Nice for a Monday. I also didn't appreciate "THE" being left off TERMINATOR, but hey, otherwise short and sweet.

ACACIA is a longer answer that shows up often enough to be considered for crossword-ese.

And I liked the clue for 46D, which (finally!) reminded me that 'frequent' can be a verb!


Nice easy puzzle… time to lay back after last weekend’s gruellers.
Thought the Lone Ranger said “HIHO Silver.”
28a conjured up the slimy goo in Ghostbusters.
Liked 42a EIEIO… I know it’s a cheap constructor’s trick to get a lot of vowels, but it’s fun nonetheless.
I was recently in L.A. and found the LABREA tar pits… is that ever awesome! Took lots of good photos of that GOO.
Oh, how often we see ETE and ERAT!
Nice RP writeup, as usual.
Now I’m gonna go have my POPTART and java.


Thanks, Rex, for CW101 on ACACIA.. I use gum arabic a lot in my watercolor paintings and I never knew that that comes from the beautiful Acacia tree and as a botanist, I should have known that.
Only a crossworder would use that word.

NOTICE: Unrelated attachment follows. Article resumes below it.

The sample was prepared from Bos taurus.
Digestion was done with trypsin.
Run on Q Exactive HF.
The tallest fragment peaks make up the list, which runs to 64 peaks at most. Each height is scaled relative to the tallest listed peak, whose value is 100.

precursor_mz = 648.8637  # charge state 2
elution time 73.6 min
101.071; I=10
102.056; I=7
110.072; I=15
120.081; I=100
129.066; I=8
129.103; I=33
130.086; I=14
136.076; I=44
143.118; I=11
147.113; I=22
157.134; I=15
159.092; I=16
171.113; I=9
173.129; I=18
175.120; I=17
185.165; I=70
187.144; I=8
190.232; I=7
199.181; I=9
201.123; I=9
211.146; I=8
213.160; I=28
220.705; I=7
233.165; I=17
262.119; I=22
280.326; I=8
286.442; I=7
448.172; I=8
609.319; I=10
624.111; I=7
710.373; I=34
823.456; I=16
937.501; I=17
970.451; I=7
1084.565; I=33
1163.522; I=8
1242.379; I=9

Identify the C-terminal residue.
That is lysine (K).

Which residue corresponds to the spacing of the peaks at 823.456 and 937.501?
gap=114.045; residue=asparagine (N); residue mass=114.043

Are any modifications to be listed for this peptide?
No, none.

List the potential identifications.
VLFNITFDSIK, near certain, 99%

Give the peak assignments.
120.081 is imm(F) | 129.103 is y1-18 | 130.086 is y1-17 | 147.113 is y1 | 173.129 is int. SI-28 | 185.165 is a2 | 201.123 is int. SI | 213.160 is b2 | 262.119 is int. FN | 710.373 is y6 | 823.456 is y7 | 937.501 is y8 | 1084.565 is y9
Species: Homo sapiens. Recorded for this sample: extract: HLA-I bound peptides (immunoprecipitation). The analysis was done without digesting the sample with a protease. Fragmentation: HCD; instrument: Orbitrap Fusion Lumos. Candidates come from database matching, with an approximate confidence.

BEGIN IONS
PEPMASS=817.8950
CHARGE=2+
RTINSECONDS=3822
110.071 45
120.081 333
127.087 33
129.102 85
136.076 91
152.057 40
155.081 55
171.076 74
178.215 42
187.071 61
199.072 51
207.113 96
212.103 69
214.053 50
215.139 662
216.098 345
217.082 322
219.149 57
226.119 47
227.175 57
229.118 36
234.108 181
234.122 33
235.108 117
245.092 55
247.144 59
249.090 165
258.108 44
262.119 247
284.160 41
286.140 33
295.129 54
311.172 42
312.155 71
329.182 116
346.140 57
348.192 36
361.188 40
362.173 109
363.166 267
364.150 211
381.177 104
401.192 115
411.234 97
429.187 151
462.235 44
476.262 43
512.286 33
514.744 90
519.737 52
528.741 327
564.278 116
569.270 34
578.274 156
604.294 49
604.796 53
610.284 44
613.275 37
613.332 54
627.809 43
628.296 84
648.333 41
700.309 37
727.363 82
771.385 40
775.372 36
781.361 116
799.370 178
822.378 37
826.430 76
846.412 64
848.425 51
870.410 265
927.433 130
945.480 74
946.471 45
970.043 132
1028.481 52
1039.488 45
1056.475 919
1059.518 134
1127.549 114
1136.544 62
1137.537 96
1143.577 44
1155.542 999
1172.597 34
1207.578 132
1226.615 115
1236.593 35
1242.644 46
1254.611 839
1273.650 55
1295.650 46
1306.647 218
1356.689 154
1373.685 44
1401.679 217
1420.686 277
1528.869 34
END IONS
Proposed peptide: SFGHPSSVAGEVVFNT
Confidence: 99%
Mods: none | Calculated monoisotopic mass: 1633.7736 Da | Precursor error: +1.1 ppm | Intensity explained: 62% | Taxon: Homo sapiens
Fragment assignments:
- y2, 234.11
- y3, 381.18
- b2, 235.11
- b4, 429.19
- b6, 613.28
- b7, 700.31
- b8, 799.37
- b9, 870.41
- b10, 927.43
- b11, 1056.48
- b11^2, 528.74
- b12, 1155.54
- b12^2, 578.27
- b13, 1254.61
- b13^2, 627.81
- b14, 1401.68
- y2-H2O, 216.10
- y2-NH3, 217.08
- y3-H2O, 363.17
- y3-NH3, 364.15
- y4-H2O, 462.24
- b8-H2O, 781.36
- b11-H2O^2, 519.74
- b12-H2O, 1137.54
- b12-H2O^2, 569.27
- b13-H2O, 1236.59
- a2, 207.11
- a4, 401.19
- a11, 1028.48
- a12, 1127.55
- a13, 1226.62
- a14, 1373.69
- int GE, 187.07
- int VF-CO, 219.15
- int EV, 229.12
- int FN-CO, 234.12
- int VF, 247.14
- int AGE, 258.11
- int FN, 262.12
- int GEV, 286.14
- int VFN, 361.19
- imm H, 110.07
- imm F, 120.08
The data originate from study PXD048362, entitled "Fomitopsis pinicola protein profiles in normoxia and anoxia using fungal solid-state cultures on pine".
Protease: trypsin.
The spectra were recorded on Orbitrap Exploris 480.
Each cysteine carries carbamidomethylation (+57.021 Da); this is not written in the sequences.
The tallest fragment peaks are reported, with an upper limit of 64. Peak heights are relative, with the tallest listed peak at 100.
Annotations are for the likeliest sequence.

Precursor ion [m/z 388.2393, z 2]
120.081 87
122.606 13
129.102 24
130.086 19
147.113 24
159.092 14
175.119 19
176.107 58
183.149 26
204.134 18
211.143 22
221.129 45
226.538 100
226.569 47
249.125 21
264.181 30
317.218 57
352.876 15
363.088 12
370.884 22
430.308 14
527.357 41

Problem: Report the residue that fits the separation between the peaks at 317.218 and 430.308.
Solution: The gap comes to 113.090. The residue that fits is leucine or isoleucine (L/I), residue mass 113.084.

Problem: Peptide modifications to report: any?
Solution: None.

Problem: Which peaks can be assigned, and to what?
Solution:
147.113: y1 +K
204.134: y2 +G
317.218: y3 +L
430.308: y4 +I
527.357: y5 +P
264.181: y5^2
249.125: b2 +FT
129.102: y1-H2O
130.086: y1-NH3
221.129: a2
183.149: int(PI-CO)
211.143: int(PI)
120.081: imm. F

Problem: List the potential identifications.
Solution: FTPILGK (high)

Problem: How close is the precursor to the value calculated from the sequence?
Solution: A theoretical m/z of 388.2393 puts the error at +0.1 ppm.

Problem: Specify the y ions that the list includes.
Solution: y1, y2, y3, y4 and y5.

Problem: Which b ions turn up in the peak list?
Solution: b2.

mac said...

Nice Monday puzzle. I lkiked pylon, hosanna, sorties and dwelt.
Had Strudel before poptart.

shrub5 said...

Creative Monday puzzle theme related to our Governator's former occupation.

I always thought SORTIE was a weird word. I see it is from sortir, French for 'go out.' Nice to see ERIC clued as Clapton for a change. ☺

Tinbeni said...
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Sfingi said...

W/o "The," the puzzle can be solved w/o having to have seen the silly movie. What I did not know was there's such a thing as 11D IPAD or 51D SMIT (smitten?). Can these electronic books actually delete your books when they feel like it? I'll keep my 8000 books, thank you. They don't use up electrons, either.